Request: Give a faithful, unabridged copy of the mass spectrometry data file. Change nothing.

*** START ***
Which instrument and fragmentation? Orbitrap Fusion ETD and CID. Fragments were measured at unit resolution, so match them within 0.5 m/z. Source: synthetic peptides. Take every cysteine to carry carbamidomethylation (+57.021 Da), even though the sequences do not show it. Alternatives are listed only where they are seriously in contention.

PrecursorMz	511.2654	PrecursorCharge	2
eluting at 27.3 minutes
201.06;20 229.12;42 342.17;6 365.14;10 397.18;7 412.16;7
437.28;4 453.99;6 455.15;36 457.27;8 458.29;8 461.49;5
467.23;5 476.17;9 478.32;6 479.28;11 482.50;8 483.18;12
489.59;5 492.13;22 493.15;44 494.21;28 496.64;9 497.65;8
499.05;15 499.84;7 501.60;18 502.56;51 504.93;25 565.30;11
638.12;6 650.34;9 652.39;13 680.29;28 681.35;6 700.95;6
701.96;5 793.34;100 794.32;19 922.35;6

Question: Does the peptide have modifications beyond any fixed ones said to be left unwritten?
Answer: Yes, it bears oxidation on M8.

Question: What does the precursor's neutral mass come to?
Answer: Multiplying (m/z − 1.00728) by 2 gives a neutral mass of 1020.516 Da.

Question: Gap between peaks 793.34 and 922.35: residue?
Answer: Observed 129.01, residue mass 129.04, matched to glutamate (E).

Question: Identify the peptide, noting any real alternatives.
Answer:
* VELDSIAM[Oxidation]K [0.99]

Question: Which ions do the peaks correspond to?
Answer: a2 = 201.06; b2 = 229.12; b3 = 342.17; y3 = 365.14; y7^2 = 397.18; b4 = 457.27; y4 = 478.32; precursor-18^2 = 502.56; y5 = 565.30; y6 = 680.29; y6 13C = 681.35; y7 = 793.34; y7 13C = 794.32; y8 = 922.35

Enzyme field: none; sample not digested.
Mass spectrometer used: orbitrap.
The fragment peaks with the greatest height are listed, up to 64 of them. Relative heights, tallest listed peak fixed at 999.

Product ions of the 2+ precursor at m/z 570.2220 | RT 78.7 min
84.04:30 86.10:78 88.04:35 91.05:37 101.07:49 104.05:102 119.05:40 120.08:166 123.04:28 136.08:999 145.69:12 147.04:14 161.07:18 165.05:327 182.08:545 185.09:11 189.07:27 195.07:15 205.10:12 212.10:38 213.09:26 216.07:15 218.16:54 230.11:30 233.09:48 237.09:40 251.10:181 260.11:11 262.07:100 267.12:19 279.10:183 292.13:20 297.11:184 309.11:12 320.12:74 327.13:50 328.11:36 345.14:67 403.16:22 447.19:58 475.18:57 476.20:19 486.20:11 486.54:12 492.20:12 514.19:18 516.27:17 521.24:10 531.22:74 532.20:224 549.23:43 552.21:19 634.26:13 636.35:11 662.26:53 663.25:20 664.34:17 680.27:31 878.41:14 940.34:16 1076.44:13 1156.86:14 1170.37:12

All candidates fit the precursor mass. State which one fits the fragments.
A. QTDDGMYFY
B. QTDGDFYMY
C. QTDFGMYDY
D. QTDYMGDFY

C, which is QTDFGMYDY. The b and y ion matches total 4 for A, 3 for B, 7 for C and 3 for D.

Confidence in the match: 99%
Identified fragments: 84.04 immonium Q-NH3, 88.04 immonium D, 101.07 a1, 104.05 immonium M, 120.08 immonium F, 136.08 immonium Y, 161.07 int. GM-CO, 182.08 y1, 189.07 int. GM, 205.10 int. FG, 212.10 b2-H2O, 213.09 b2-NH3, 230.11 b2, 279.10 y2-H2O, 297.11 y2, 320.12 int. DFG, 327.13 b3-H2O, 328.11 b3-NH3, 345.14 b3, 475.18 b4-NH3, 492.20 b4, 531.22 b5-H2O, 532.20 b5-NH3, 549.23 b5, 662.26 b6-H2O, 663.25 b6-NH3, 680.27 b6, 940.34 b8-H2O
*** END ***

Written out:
Which instrument and fragmentation? Orbitrap Fusion ETD and CID. Fragments were measured at unit resolution, so match them within 0.5 m/z. Source: synthetic peptides. Take every cysteine to carry carbamidomethylation (+57.021 Da), even though the sequences do not show it. Alternatives are listed only where they are seriously in contention.

PrecursorMz	511.2654	PrecursorCharge	2
eluting at 27.3 minutes
201.06;20 229.12;42 342.17;6 365.14;10 397.18;7 412.16;7
437.28;4 453.99;6 455.15;36 457.27;8 458.29;8 461.49;5
467.23;5 476.17;9 478.32;6 479.28;11 482.50;8 483.18;12
489.59;5 492.13;22 493.15;44 494.21;28 496.64;9 497.65;8
499.05;15 499.84;7 501.60;18 502.56;51 504.93;25 565.30;11
638.12;6 650.34;9 652.39;13 680.29;28 681.35;6 700.95;6
701.96;5 793.34;100 794.32;19 922.35;6

Question: Does the peptide have modifications beyond any fixed ones said to be left unwritten?
Answer: Yes, it bears oxidation on M8.

Question: What does the precursor's neutral mass come to?
Answer: Multiplying (m/z − 1.00728) by 2 gives a neutral mass of 1020.516 Da.

Question: Gap between peaks 793.34 and 922.35: residue?
Answer: Observed 129.01, residue mass 129.04, matched to glutamate (E).

Question: Identify the peptide, noting any real alternatives.
Answer:
* VELDSIAM[Oxidation]K [0.99]

Question: Which ions do the peaks correspond to?
Answer: a2 = 201.06; b2 = 229.12; b3 = 342.17; y3 = 365.14; y7^2 = 397.18; b4 = 457.27; y4 = 478.32; precursor-18^2 = 502.56; y5 = 565.30; y6 = 680.29; y6 13C = 681.35; y7 = 793.34; y7 13C = 794.32; y8 = 922.35

Enzyme field: none; sample not digested.
Mass spectrometer used: orbitrap.
The fragment peaks with the greatest height are listed, up to 64 of them. Relative heights, tallest listed peak fixed at 999.

Product ions of the 2+ precursor at m/z 570.2220 | RT 78.7 min
84.04:30 86.10:78 88.04:35 91.05:37 101.07:49 104.05:102 119.05:40 120.08:166 123.04:28 136.08:999 145.69:12 147.04:14 161.07:18 165.05:327 182.08:545 185.09:11 189.07:27 195.07:15 205.10:12 212.10:38 213.09:26 216.07:15 218.16:54 230.11:30 233.09:48 237.09:40 251.10:181 260.11:11 262.07:100 267.12:19 279.10:183 292.13:20 297.11:184 309.11:12 320.12:74 327.13:50 328.11:36 345.14:67 403.16:22 447.19:58 475.18:57 476.20:19 486.20:11 486.54:12 492.20:12 514.19:18 516.27:17 521.24:10 531.22:74 532.20:224 549.23:43 552.21:19 634.26:13 636.35:11 662.26:53 663.25:20 664.34:17 680.27:31 878.41:14 940.34:16 1076.44:13 1156.86:14 1170.37:12

All candidates fit the precursor mass. State which one fits the fragments.
A. QTDDGMYFY
B. QTDGDFYMY
C. QTDFGMYDY
D. QTDYMGDFY

C, which is QTDFGMYDY. The b and y ion matches total 4 for A, 3 for B, 7 for C and 3 for D.

Confidence in the match: 99%
Identified fragments: 84.04 immonium Q-NH3, 88.04 immonium D, 101.07 a1, 104.05 immonium M, 120.08 immonium F, 136.08 immonium Y, 161.07 int. GM-CO, 182.08 y1, 189.07 int. GM, 205.10 int. FG, 212.10 b2-H2O, 213.09 b2-NH3, 230.11 b2, 279.10 y2-H2O, 297.11 y2, 320.12 int. DFG, 327.13 b3-H2O, 328.11 b3-NH3, 345.14 b3, 475.18 b4-NH3, 492.20 b4, 531.22 b5-H2O, 532.20 b5-NH3, 549.23 b5, 662.26 b6-H2O, 663.25 b6-NH3, 680.27 b6, 940.34 b8-H2O